And so, not wanting to spin Sgt. Pepper's Lonely Hearts Club Band for the cajillionth time this week, I did the next logical thing and popped in a copy of Julie Taymor's 2007 Beatles musical Across The Universe.
Taymor is a veteran of the stage and that shines through in all her films. She's the woman responsible for directing the mega-hit stage production of The Lion King as well as the mega-disaster Spider-Man: Turn Off the Dark
So, for better or worse, the woman has vision. And, at 60 years young, she's kind of still a monster cougar, don't you think?
Back on track...
Unfortunately vision, despite what some will tell you, isn't always synonymous with great film. And thus, Across the Universe has scenes that look like this:
And even this:
And the whole time the movie makes no mystery of how it expects you to be watching it
I know what you're thinking; Killer, right?
But look at the pictures again.
You see, that's Jude and Lucy and Strawberries and Mr. Kite. And if you know anything about the Beatles you'll see that that's also about the depth of the ambition that Across the Universe puts into its story and characters. Pick names out of Beatles songs, squeeze in a wink and a nod, and fashion a flimsy story out of them.
Okay, I get it, Joe Cocker got famous off of singing Beatles covers but is there a single lyric in Come Together that helps advance this story?
I think not!
Although, looking at Martin Luthor again, whose Jo-Jo character Cocker is introducing, he does show a hint of Walrus Gumboot, no?
So you see the problem here? And so, as stories written around songs not meant to tell stories go, Across the Universe is a case of a movie going in several directions of nowhere in particular.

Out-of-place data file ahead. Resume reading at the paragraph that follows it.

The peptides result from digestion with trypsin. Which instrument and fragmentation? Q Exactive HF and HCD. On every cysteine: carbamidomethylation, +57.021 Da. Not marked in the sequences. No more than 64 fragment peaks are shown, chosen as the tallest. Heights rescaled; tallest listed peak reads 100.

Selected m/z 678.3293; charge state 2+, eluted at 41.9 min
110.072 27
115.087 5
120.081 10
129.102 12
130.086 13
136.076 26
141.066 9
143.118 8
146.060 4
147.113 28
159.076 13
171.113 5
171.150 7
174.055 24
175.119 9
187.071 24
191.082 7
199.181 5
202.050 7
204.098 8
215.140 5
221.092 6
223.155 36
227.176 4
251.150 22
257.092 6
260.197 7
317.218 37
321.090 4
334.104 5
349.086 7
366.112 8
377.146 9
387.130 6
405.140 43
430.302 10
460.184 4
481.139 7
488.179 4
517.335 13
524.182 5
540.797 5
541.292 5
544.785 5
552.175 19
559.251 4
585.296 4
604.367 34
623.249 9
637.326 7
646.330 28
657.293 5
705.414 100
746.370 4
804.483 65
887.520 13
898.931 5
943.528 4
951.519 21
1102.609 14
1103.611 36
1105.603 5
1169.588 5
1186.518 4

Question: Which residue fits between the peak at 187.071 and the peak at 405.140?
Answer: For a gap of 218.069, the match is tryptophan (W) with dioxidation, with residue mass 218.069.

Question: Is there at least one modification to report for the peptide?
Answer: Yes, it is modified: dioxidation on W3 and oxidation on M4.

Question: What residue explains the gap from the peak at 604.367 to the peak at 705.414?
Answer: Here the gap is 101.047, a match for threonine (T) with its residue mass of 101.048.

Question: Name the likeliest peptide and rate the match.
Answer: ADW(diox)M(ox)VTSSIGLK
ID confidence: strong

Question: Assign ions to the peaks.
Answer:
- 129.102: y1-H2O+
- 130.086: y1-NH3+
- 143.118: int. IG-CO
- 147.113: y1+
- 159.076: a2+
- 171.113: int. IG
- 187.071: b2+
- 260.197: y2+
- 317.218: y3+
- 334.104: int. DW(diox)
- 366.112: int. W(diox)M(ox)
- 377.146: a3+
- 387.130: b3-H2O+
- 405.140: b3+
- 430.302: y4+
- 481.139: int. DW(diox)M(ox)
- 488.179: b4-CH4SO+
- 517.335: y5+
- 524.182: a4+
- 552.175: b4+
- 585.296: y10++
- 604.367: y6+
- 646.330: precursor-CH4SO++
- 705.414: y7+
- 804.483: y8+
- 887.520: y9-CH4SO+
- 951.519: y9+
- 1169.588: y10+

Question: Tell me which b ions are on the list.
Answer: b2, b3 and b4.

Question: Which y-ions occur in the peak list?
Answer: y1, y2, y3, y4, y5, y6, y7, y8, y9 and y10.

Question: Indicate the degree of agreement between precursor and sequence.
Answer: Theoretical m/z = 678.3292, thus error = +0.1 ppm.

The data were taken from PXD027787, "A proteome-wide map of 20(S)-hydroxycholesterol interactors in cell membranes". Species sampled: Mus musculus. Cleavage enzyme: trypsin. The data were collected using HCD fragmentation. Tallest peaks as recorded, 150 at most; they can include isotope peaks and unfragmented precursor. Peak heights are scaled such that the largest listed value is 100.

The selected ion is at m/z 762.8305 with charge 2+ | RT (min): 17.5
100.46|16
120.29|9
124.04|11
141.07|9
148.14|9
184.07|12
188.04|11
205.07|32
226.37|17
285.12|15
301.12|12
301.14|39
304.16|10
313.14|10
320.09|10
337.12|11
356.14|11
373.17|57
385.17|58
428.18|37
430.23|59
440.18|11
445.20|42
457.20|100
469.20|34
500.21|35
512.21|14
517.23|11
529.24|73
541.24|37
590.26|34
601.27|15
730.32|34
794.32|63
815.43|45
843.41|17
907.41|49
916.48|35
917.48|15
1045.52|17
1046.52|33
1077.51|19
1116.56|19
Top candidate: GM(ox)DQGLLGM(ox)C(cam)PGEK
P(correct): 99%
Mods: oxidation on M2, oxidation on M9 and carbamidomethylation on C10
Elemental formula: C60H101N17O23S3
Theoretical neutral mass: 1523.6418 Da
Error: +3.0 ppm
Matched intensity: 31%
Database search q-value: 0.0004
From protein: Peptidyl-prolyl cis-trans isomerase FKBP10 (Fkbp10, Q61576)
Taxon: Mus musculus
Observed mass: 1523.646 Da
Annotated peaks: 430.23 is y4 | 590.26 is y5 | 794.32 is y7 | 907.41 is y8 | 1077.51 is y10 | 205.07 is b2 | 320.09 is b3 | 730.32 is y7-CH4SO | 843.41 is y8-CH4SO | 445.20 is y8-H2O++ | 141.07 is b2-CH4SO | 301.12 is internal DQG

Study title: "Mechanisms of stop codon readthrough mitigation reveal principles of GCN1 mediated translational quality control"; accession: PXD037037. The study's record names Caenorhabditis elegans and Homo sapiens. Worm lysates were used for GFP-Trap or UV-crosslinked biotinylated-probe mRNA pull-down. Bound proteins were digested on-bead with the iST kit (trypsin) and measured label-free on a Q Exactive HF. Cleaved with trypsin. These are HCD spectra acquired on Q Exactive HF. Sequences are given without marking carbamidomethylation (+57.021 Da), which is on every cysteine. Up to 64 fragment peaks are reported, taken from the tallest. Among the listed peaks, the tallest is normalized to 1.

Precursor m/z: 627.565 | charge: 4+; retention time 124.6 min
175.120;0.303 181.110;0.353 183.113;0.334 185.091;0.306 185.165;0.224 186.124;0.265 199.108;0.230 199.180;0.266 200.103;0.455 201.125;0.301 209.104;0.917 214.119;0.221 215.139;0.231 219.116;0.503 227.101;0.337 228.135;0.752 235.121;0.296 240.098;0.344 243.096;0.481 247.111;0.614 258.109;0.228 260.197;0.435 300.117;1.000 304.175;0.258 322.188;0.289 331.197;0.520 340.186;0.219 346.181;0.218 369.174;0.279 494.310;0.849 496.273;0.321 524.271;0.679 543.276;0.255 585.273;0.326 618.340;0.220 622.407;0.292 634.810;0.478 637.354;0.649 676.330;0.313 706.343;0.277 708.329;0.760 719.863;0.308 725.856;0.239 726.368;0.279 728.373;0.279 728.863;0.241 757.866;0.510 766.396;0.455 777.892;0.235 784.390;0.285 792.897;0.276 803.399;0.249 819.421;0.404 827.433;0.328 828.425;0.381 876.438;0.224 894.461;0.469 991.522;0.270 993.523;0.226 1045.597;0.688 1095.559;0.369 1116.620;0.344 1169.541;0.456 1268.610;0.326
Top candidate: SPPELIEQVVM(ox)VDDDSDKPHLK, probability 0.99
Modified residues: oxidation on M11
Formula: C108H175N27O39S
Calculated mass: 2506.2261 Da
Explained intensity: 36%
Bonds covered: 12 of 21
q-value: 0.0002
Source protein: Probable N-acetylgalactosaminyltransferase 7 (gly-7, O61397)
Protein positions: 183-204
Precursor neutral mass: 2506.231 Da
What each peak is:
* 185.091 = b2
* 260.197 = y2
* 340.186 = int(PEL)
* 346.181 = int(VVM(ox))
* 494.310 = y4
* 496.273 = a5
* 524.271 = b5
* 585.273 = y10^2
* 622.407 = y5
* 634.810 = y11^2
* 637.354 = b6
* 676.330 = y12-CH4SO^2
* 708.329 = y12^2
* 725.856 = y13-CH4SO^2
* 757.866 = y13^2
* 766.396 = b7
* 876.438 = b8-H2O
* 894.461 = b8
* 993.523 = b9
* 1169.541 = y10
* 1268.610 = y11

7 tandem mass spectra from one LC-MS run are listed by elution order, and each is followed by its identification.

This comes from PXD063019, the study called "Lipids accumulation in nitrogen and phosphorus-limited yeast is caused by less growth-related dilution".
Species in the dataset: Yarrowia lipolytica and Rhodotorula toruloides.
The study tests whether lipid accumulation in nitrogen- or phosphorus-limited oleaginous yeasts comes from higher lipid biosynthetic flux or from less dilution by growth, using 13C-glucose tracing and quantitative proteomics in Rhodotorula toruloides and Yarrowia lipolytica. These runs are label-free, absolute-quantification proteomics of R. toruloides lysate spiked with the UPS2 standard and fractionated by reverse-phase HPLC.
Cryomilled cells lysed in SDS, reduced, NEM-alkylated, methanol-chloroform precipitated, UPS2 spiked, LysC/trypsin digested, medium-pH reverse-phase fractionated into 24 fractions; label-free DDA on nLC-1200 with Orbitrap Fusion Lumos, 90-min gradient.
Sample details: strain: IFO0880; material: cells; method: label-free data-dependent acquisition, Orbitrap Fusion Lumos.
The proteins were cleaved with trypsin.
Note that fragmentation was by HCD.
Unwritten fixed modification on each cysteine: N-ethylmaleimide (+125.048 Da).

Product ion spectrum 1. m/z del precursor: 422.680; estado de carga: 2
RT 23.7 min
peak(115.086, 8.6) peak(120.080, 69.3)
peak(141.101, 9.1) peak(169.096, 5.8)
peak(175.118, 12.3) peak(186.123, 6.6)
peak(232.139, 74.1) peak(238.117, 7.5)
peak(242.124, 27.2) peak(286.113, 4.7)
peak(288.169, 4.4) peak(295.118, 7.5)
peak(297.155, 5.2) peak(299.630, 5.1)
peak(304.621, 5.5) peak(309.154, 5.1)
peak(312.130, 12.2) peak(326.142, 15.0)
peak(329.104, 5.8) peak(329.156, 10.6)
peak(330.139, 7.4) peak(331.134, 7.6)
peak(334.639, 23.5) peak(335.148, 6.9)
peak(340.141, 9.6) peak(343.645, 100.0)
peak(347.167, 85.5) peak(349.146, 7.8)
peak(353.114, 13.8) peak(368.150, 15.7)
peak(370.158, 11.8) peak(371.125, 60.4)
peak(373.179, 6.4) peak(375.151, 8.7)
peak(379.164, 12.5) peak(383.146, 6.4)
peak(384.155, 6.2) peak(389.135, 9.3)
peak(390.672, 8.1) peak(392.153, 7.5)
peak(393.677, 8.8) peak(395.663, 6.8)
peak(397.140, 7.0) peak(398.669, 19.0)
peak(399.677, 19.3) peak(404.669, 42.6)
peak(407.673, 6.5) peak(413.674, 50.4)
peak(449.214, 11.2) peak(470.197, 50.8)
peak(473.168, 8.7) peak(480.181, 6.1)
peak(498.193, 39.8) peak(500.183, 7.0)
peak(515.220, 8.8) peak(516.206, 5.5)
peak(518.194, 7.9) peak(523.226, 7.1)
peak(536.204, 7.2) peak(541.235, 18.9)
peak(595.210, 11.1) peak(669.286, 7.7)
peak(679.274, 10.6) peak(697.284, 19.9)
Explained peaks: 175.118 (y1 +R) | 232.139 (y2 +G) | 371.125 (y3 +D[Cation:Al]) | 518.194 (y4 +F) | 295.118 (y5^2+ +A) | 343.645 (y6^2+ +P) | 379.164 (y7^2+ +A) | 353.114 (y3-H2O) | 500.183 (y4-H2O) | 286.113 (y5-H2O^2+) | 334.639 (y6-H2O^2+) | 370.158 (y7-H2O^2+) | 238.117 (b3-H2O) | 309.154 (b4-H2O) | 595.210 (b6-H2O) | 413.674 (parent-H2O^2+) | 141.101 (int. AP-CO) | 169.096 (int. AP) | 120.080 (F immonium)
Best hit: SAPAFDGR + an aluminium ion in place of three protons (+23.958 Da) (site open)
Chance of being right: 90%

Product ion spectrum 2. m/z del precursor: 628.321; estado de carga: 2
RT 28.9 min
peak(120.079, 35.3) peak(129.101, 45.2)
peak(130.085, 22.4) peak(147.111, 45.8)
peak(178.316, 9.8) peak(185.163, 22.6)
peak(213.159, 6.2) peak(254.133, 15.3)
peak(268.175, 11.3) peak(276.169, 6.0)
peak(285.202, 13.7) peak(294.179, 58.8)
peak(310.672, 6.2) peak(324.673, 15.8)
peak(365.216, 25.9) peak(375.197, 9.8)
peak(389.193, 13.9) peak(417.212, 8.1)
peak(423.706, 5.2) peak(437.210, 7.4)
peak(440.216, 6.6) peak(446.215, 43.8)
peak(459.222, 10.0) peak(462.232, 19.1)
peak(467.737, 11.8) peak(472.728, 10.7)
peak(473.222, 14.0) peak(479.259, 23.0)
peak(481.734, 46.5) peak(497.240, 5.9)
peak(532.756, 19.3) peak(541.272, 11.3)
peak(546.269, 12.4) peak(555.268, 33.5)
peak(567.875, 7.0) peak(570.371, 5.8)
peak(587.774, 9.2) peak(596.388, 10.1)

It's an art film collage, an homage to the 60s/70s (beatniks, artists, merry pranksters and anti-war protesters all included), the visual accompaniment to a pretty sweet Beatles tribute album and a history lesson tailored for the kids who'd rather cut to smoke a bowl in the woods than sit and pay attention in history class. Who needs to know that shit anyway, man?
In other words, it's not really about anything at all. Unless you buy into it's ultimate parting coo of Love Is All You Need, crooned out from a rooftop in The Village
Although John Lennon would probably say you also need skilled body guards too...
Sure it's a nice sentiment, the songs are great and as far as production value goes, Across The Universe has it covered, but with no defined characters, story or modus operandi (it has no idea whether it wants to be a flamboyant song-n-dance musical ala Hair or a killer rock musical ala Pink Floyd's The Wall), it's only one piece of a film that never becomes one clear or defined whole.